After graduating in May, Will Haskell put his plans to attend Georgetown Law School on hold to vie for a seat in the Connecticut State Senate, representing the 26th district.
“I think like a lot of people, I woke up the morning after Trump’s election and felt like I had to do something, like I had to play some part in fighting against that agenda,” Haskell (COL ’18) said. As a 22-year-old Georgetown student, that meant thinking locally. “I really strongly believe that fight has to start at the state and local level.”
Haskell researched his representatives and discovered that most reflected his views, with one exception. “I came across my state senator, somebody who votes with the Republican party 97 percent of the time, somebody who filibustered to prevent kids with cancer from getting medical marijuana,” he said. “Somebody who actually stood up and said that Connecticut went too far in regulating guns after Sandy Hook, when I felt very strongly that we haven’t gone far enough.”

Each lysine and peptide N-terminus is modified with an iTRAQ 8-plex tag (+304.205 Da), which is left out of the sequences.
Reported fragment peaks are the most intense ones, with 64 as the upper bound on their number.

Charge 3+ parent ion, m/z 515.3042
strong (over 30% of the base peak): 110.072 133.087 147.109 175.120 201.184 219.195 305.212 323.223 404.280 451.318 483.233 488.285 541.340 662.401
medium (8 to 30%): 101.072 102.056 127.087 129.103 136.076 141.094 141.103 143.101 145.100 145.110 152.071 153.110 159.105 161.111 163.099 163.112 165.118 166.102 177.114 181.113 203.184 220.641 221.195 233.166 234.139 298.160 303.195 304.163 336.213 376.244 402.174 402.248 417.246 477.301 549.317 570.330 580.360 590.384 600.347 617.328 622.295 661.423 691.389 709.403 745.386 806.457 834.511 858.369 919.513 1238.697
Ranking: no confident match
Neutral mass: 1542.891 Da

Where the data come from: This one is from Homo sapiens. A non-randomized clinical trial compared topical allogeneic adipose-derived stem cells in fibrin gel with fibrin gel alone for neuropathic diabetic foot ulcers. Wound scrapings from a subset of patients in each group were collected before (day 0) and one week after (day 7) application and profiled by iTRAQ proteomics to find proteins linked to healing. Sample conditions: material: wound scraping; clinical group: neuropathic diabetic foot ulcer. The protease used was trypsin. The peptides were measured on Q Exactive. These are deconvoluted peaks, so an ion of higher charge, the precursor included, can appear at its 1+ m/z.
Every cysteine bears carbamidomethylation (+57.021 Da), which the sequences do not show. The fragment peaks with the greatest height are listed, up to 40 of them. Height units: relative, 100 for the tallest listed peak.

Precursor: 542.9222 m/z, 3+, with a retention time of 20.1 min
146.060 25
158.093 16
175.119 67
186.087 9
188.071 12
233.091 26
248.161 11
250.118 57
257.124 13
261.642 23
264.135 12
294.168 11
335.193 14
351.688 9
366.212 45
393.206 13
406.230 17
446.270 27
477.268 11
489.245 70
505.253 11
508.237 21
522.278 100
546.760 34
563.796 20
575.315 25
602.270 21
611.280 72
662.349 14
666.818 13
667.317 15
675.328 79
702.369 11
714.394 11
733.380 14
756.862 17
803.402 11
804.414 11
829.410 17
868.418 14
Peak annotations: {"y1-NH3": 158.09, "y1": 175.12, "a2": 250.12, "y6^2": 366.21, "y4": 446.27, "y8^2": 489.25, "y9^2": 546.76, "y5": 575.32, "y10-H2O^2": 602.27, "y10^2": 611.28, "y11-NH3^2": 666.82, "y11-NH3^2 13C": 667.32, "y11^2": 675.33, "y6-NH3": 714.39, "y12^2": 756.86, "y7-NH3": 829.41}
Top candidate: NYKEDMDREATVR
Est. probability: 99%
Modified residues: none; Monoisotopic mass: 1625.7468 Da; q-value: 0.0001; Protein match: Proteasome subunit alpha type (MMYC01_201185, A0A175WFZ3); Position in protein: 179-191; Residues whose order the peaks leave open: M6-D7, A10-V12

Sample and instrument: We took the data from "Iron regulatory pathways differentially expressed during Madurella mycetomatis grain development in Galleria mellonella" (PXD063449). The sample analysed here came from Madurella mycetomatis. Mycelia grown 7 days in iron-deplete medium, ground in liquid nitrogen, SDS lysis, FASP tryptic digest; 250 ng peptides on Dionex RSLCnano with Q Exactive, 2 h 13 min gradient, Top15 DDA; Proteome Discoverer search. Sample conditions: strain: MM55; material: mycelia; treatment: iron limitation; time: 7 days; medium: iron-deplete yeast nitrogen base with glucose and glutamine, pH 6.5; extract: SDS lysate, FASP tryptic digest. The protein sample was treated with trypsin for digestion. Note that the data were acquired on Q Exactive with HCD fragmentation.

That state Senator, Antonietta Boucher, is now Haskell’s opponent. Boucher has held the seat since 2009 and has a long tenure in state politics, including 12 years in the Connecticut House of Representatives. Boucher has publicly defended her record on guns, as she voted for sweeping gun-control legislation in the wake of the Sandy Hook shooting and was recognized by Moms Demand Action for Gun Sense in America as a “gun sense” candidate, a distinction Haskell also received. Boucher could not be reached for comment before press time.
Discontented, Haskell wanted to volunteer in support of Boucher’s future opponent, but soon found that the Democrats lacked a challenger for her. “The response I heard was, ‘Oh, you know, she’s been in office for 22 years, she’ll probably be there another 22 years. Nobody runs against her,’” Haskell said.